Time, scope, and cost—project management 101. Also known as the project management triangle. Know your triple constraint throughout every step of your project and don't be afraid to address them in your proposal.
Step 2: Write for your audience
Your project proposal will resonate a lot better if you know who you're addressing. Know your reader or readers and adjust your formalities and provided information accordingly. Knowing your audience will also help you understand what they already know and what you need to explain in further detail.
Step 3: Use a cover letter & table of contents
Just like a book submission to an editor, no one wants to dive into the unknown. Submit your project proposal with a cover letter. Your cover letter can be something as simple as a few paragraphs via email. This letter, coupled with a table of contents, will help set your audience up mentally for what they're about to read.
Step 4: Use the 5 W's when explaining
If you're ever in doubt on how to explain something within your project proposal, you can always rely on the 5 W's. What, why, who, where, when—and how for good measure. By answering these simple questions, you'll be surprised by the information they prompt out of you.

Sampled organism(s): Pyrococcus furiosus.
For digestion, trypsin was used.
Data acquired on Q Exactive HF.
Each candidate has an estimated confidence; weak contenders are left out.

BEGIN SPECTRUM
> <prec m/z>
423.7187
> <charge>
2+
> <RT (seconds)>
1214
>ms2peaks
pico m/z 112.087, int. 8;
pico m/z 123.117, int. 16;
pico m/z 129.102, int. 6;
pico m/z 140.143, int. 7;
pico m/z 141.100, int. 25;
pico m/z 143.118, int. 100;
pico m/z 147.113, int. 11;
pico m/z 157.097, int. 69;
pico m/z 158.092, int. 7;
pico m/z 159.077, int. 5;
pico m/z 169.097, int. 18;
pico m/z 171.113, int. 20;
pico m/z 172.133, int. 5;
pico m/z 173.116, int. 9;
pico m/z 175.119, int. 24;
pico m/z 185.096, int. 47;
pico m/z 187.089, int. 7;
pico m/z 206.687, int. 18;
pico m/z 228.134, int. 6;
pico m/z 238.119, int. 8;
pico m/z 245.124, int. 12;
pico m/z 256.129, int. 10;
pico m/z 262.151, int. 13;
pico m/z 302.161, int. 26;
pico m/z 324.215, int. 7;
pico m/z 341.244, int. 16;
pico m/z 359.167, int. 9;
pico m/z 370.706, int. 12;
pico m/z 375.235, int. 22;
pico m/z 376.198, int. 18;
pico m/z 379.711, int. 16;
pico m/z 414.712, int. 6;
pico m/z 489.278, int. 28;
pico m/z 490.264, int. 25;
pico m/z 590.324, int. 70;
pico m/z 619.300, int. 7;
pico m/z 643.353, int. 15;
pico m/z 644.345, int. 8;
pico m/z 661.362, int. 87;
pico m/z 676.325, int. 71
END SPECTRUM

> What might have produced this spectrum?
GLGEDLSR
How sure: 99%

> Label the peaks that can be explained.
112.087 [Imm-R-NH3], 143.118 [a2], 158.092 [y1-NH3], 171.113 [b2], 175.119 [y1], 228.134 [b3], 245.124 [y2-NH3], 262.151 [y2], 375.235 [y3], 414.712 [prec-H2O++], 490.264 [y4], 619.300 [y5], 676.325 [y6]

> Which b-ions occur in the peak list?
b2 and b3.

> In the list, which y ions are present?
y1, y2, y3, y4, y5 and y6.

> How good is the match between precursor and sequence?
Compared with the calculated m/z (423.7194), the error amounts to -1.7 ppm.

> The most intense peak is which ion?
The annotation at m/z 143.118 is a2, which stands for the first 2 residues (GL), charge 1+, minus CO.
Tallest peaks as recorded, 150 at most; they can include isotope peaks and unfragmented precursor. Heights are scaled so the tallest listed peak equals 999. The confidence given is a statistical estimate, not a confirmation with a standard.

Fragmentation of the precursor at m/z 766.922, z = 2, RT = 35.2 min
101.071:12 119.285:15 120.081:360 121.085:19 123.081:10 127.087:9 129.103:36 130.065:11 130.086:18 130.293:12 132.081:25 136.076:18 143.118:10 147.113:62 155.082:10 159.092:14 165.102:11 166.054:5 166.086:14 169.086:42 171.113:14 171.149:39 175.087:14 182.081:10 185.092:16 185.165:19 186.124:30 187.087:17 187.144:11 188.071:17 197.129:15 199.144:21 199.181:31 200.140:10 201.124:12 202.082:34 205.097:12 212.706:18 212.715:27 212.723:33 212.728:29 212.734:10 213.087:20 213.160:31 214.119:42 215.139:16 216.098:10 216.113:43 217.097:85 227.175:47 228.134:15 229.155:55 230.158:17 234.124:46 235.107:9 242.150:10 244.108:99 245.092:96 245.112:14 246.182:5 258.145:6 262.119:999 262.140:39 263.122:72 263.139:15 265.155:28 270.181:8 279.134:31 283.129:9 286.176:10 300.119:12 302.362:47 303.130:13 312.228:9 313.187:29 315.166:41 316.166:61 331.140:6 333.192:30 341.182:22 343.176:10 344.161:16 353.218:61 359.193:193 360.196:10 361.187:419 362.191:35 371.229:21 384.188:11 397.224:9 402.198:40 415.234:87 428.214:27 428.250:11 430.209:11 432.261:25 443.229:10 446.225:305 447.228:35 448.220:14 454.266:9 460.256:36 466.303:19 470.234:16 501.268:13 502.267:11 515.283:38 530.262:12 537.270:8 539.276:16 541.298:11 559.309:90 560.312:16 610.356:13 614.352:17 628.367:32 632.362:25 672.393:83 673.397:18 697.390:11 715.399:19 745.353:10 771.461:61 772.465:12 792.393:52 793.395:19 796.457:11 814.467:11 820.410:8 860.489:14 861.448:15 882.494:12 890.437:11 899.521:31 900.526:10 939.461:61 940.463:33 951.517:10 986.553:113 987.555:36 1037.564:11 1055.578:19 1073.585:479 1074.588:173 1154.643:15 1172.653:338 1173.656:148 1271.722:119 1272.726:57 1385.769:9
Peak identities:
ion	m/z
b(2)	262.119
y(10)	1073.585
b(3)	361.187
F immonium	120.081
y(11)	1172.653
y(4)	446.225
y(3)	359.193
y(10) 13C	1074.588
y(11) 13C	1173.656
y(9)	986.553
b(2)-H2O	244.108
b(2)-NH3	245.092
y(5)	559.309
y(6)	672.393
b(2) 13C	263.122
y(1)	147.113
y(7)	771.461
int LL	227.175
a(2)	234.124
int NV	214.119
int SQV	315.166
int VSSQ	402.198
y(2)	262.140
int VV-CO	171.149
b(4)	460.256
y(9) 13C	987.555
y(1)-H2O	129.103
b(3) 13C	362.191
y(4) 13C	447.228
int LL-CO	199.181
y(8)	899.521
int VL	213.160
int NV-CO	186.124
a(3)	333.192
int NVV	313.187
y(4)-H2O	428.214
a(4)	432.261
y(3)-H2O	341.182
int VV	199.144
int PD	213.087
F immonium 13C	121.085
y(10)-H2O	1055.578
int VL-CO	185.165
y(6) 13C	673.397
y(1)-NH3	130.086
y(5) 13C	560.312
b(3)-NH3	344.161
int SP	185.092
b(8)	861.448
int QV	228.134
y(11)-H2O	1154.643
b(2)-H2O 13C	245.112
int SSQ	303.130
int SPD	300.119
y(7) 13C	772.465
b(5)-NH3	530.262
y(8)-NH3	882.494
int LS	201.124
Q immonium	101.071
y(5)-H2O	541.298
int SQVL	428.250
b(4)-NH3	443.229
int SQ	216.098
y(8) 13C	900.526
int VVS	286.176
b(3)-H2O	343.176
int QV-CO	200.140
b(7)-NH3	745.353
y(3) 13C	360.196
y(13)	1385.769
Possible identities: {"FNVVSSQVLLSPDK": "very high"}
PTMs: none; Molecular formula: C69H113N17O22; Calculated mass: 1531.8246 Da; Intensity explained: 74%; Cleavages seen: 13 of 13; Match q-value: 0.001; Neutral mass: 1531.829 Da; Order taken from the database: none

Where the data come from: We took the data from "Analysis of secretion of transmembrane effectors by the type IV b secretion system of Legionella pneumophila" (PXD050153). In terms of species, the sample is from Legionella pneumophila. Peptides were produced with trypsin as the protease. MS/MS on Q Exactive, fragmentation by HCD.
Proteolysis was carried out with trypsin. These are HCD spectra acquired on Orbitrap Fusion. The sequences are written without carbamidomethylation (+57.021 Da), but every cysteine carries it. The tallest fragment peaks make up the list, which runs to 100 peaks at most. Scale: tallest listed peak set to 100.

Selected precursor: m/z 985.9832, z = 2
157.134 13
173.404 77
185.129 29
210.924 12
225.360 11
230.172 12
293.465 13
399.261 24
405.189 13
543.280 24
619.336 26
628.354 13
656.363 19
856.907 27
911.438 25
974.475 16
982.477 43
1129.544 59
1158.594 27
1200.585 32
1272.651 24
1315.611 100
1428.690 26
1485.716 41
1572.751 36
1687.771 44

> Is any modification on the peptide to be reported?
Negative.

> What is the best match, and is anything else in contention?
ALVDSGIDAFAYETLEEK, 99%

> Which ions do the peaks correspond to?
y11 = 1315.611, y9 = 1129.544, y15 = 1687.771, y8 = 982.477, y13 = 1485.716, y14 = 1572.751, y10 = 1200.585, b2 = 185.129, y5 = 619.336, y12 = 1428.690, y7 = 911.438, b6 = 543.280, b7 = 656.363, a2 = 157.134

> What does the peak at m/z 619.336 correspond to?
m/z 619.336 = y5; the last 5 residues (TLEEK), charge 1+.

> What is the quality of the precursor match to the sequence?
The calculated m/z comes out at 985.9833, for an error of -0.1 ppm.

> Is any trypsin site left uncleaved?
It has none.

Step 5: Keep it short
Know your limit. You'll have a reader's attention at first, but even the best of writers can only keep that attention for so long. Try to keep your project proposal to two pages maximum, with only the appendix running onto the third page.
Step 6: Use a template
Maybe you saw this one coming, maybe you didn't. When in doubt, use a template. Establishing a project proposal template or templates within your organization will help everyone's proposals cover the important bits, as well as manage expectations for readers.